A spilled bag of beans in a grocery storeAnd speaking of on brand, another instance of when to use back translation is for creative copy such as taglines or slogans. Back translating creative copy is a double-edged sword. As with regulatory approval, brand managers who don’t understand the target language need a way to determine what the translated tagline is saying to the target audience. The nature of creative copy, however, means that a back translation is unlikely to capture the nuance and cultural value of the translation. Consider idioms. If you were to translate the phrase “spill the beans” literally into French, it would suggest an image of a cleanup on aisle 4 rather than a surprise being spoiled. A French speaker would be more likely to say “vendre la mèche,” which translates to English as “to sell the fuse.” A qualified translator would know better than to translate “vendre la mèche” literally and would use an equivalent idiom in the target language. If your creative copy goes beyond a simple idiom with an equivalent in the target language, transcreation may be the answer.

Transcreation and back translation

BMW's German and the English slogans side by side

Transcreation is the process by which a message gets adapted for a foreign or local market in another language without losing its original intent. It is a more intensive process than translation and may not be warranted for all creative copy. For example, one of our clients sent a newsletter to their employees about a new health insurance premium discount program. To enroll in the program, employees had to complete two steps. To make the newsletter eye-catching, they designed it with an image of a dancing duo and used the headline “Do the LiveWell two-step.” The two-step might not resonate with a global audience, but since this was a one-off newsletter and the headline had more to do with the enrollment process than the program itself, we advised our client that we didn’t think transcreation was warranted. We wanted to maintain the dancing theme if possible, so we asked the translation team if they could still write a catchy headline that alluded to dancing and the fact that enrollment involved only two steps (or at the very least, that enrollment was simple). And that’s exactly what they did! If your copy is a slogan meant to capture your brand’s identity, transcreation will probably serve you better.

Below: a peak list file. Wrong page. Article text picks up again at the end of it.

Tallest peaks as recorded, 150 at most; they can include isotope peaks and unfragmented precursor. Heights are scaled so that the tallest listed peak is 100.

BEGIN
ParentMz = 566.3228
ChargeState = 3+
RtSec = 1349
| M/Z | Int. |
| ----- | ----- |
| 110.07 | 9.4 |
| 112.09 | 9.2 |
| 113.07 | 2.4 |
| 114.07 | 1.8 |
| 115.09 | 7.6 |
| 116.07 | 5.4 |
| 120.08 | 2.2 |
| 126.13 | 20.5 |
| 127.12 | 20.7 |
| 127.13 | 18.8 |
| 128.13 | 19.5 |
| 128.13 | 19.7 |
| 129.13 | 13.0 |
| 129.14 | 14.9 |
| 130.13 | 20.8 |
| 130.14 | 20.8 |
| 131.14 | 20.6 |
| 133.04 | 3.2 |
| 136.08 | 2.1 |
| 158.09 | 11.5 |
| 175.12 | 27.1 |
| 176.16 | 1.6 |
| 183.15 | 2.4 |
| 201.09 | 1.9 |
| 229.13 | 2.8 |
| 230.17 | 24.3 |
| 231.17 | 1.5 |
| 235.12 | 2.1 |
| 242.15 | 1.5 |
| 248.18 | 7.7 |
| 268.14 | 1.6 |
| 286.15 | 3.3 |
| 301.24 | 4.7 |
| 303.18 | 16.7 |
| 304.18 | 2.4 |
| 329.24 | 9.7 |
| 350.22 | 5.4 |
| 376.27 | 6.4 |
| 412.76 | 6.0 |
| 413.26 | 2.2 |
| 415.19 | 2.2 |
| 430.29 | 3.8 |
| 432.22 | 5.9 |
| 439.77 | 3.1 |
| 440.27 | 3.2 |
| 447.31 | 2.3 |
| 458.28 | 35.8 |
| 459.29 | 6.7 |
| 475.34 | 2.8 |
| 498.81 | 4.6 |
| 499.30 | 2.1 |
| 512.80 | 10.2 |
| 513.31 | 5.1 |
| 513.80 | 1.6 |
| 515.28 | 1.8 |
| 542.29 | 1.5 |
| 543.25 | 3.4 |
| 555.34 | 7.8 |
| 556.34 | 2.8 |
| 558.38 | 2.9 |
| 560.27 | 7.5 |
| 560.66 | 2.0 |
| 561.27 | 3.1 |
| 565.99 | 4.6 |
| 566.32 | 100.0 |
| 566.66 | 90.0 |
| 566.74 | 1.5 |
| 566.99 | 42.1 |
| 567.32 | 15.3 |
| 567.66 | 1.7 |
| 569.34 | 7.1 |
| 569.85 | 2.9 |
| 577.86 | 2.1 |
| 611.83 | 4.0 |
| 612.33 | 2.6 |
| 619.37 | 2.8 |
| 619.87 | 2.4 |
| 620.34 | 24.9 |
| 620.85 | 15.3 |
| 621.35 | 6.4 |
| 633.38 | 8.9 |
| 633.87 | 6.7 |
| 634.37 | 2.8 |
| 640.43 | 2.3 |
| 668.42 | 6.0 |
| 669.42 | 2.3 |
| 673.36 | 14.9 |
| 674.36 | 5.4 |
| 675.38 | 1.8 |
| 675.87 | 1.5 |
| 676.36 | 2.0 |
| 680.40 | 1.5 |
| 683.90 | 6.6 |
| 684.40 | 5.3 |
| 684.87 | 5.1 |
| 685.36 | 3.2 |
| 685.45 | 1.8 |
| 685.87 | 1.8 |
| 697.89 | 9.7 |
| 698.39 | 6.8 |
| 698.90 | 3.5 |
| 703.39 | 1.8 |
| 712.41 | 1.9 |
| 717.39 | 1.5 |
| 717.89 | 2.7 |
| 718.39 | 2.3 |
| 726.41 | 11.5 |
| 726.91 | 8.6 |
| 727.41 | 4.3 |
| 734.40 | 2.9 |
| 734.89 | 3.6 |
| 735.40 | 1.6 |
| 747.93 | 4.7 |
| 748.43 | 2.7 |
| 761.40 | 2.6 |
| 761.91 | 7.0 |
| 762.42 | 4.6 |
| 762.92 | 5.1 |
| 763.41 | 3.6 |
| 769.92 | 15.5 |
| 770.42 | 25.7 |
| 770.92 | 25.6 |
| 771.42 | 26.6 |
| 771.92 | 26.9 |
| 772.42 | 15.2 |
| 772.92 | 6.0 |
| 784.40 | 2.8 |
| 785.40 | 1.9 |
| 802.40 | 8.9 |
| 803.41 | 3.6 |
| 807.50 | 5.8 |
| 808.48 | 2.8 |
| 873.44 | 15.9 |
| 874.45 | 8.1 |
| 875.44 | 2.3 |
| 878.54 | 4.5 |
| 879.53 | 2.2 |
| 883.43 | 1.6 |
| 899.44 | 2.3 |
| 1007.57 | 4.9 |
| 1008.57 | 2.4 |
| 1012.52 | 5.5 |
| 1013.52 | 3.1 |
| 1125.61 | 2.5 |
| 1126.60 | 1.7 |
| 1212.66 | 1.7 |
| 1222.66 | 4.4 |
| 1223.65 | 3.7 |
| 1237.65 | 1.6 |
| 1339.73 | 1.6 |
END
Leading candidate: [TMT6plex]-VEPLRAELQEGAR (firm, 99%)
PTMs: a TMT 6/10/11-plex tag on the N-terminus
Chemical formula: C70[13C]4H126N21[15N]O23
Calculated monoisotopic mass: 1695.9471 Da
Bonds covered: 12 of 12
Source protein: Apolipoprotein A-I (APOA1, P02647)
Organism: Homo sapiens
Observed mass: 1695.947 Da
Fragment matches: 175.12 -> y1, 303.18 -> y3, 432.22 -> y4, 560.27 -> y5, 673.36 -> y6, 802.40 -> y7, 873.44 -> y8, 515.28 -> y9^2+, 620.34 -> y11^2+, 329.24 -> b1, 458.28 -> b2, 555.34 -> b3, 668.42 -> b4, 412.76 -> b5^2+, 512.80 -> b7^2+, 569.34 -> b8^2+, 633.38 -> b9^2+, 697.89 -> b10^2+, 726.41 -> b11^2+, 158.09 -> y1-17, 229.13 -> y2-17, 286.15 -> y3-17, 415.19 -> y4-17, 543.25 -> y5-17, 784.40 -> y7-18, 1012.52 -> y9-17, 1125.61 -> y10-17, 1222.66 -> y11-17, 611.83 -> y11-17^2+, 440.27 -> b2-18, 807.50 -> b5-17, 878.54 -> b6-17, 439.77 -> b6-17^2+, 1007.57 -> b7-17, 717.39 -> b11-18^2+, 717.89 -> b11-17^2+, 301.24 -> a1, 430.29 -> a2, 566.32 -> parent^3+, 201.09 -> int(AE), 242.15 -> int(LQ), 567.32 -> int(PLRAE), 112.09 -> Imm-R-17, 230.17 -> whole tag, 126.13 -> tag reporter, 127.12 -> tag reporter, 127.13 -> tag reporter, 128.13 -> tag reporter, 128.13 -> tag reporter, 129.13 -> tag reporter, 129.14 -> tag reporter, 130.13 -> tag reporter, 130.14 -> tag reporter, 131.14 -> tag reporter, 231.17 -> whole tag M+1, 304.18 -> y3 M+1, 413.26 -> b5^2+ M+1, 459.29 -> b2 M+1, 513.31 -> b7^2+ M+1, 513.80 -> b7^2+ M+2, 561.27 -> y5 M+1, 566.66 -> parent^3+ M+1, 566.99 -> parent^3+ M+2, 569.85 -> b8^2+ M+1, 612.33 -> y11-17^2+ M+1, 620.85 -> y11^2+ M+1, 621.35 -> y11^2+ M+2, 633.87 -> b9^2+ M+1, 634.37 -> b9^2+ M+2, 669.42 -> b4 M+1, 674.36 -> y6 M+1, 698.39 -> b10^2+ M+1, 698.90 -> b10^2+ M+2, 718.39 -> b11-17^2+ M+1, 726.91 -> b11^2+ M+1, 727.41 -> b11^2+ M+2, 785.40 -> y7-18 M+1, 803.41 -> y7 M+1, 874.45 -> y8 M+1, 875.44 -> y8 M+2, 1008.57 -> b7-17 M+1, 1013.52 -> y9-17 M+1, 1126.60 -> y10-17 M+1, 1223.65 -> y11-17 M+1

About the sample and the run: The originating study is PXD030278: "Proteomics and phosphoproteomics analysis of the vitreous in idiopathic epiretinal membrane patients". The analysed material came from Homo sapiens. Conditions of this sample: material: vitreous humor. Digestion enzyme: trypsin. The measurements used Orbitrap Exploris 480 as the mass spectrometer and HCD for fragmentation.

Back translation is still a useful complement to transcreation, since ultimately a branding or marketing team will need to know what the transcreated slogan says. Whereas traditional back translation is done by a translator totally independent from the original source > target translation, asking the transcreator to provide a back translation allows them to explain the meaning and intent behind their choices. It can’t hurt to have an independent translator provide a back translation for the transcreated copy, but given the goal of a tagline or slogan, we recommend utilizing focus groups. A back translator’s perspective can certainly be valuable, but an asset as significant as a global tagline or slogan should have buy-in from more than one or two individuals.

Trust in your translation team

The idea of using back translation as a universal quality control can be tempting. It can provide a sense of control over translated materials when you don’t understand the target language. After learning more about the realities of the process, perhaps you’ll be more selective about when to use back translation. There are certainly circumstances in which back translation is necessary or advantageous. When those circumstances are not present, there are many other quality assurance measures that can be baked into a translation provider’s processes. If you don’t trust that your translation team is getting your message right, maybe it’s time to make a switch.